Bar Ananas, a small single-storey conservatory-style bar, is a hot, sweaty venue that gets absolutely rammed. Fufanu, perhaps the most exciting Icelandic alt-synth act around, played one of the most energetic performances of the week there, with people peering in and even dancing outside in the cold Nordic air. The arrogance of frontman, Kaktus Einarsson, the thumping rhythms and basslines of the title track of their most recent album, Sports, and a raucous crowd packed in made for an incredible set, and certainly one of the highlights of this year.
Tucked away down a side street, Gamla Bíó is a beautiful old cinema theatre, complete with balcony, which hosted some pretty intense acts over the course of the festival. If you can picture Rammstein meeting the Rocky Horror Show, you’ll be some way towards imagining HATARI, a frighteningly-absorbing synth-metal act including elements of S&M gear, masks, military uniforms and dancers throwing lollipops into the crowd. These guys are developing a cult following in Iceland, and it’s not hard to see why; their refusal to adhere to the norm and their relative online anonymity has built up a sense of intrigue that needs to be experienced to be believed.
The Reykjavik Art Museum is a huge venue, which was just as well when it seemed like the whole of Iceland came to join the FM Belfast party. The crowd swelled during the set, filling the room to bursting point, hands in the air, singing along to the camp party atmosphere generated by such Euro-pop songs as ‘Underwear’ and a sing-along version of Oasis’ ‘Wonderwall.’ It truly was an amazing experience being surrounded by so many people who take the electro-pop five-piece as their own; the atmosphere was electric and wonderfully inclusive.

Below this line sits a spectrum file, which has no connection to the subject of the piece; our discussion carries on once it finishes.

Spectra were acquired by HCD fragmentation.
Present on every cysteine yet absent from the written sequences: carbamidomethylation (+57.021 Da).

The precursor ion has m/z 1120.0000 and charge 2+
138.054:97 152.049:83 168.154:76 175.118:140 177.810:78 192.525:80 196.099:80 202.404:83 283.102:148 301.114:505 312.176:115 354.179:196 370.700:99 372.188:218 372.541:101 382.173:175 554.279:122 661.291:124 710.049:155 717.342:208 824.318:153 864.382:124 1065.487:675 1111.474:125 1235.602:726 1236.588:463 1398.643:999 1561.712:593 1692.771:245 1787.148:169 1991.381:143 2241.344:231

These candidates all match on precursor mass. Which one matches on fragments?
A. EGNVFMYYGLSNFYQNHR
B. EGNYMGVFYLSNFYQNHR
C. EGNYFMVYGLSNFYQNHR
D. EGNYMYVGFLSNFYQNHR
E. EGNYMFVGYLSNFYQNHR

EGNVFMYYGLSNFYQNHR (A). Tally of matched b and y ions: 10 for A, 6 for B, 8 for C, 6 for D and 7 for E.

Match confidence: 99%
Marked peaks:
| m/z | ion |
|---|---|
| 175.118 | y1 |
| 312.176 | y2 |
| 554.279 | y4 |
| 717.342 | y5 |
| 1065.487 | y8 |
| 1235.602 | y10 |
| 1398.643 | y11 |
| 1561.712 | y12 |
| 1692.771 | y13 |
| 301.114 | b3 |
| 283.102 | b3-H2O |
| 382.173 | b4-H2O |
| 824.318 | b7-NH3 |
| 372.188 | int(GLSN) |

Local singer-songwriter, Axel Flóvent (who would play a number of shows across the festival, including lead support to the headliners, Mumford and Sons), played strong sets incorporating the haunting ‘Your Ghost,’ ‘Fireworks’ and his new single, ‘City Dream.’
In a little church tucked away near the city’s central lake, Tjörnin, the incredibly talented Sóley graced the piano and used her beautiful, delicate voice to deliver such songs as ‘I’ll Drown’ from her 2011 album, ‘We Sink.’ It was the perfect venue to experience such a graceful set; the pews were full and the assembled congregation spilled out into the aisle and peered over the balcony to witness one of the most beloved singers in Iceland at present.
Singer-songwriter Snorri Helgason is a mainstay of the local scene, having played Airwaves twelve times and having released albums in Icelandic and English. His intimate set upstairs at Dillon bar during Sunday’s storm showed his versatility, spanning folk, ballads and more upbeat pop songs.